This poster has no deep-seated meaning. It's not some kind of backward statement against conformity. I'm actually a big advocate of conformity. I'm also a grid person. I live by the grid. There's an overall logic, generally speaking, to the placement of elements in my work. There's also, in Adobe Illustrator, an option to "show grid" and "snap to grid". I work almost exclusively in "snap to grid" mode. And that probably is a deep-seated aspect to my personality.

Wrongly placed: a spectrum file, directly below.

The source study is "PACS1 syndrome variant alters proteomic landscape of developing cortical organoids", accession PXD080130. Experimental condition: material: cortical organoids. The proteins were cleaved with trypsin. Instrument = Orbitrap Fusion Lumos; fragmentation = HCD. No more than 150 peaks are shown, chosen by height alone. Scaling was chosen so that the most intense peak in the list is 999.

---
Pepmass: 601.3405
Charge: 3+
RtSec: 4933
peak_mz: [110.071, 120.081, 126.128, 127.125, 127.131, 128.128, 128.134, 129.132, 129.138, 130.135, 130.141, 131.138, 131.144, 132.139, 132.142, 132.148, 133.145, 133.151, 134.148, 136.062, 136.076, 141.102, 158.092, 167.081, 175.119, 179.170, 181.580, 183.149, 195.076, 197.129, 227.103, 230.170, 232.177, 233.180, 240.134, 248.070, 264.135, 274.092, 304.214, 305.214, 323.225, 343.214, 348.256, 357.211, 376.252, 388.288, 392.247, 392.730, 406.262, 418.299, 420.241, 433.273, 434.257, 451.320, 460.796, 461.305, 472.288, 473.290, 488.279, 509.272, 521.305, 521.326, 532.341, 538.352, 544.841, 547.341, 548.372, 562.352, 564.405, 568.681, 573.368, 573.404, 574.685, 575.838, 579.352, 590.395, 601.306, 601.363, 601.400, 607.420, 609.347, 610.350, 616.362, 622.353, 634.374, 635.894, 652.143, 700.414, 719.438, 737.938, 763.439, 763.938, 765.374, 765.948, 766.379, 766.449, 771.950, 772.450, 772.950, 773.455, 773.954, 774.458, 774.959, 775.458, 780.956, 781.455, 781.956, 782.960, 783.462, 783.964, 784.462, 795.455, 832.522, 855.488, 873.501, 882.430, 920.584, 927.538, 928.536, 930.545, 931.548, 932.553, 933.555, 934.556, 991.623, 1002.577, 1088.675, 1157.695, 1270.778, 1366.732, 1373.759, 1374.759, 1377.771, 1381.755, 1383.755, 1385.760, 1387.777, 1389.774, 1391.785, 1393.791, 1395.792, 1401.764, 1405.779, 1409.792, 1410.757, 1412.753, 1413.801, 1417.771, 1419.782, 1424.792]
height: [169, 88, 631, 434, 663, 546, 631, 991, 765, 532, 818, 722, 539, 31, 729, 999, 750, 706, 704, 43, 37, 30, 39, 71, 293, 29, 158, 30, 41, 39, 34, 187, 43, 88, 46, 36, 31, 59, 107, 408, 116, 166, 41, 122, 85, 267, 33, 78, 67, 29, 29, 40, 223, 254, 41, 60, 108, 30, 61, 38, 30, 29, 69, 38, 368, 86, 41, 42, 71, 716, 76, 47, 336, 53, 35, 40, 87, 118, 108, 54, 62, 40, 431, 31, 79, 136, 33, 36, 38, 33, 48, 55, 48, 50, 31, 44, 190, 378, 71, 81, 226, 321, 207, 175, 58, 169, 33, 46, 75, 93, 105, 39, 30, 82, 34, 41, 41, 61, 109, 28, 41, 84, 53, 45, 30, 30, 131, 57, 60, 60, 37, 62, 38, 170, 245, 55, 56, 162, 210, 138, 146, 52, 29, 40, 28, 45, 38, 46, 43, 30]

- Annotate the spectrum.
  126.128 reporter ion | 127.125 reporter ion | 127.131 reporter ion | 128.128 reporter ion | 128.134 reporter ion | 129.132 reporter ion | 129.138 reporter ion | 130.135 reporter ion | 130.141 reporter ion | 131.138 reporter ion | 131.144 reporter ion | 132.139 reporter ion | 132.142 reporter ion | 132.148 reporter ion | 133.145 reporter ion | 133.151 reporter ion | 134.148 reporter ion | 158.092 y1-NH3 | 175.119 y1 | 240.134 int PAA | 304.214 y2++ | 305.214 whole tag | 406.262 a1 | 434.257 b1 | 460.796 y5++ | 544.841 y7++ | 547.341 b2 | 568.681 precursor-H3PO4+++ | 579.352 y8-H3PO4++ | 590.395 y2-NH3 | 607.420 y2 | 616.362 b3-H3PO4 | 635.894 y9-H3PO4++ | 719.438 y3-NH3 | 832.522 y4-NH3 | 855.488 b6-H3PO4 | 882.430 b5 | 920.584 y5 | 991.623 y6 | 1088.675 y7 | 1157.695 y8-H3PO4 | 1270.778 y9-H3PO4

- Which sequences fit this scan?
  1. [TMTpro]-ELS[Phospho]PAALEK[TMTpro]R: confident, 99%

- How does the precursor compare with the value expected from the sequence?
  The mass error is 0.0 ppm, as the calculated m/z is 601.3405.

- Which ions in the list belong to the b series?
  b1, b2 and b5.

The modular elements of design within a grid become like soldiers moving in tandem. Any object that violates the grid can become a distinct point of emphasis within a composition. This can be used to the designer's advantage for creating a visual focal point. However, first a pattern or set of standards must be established in such a way that deviation from the norm is detectable.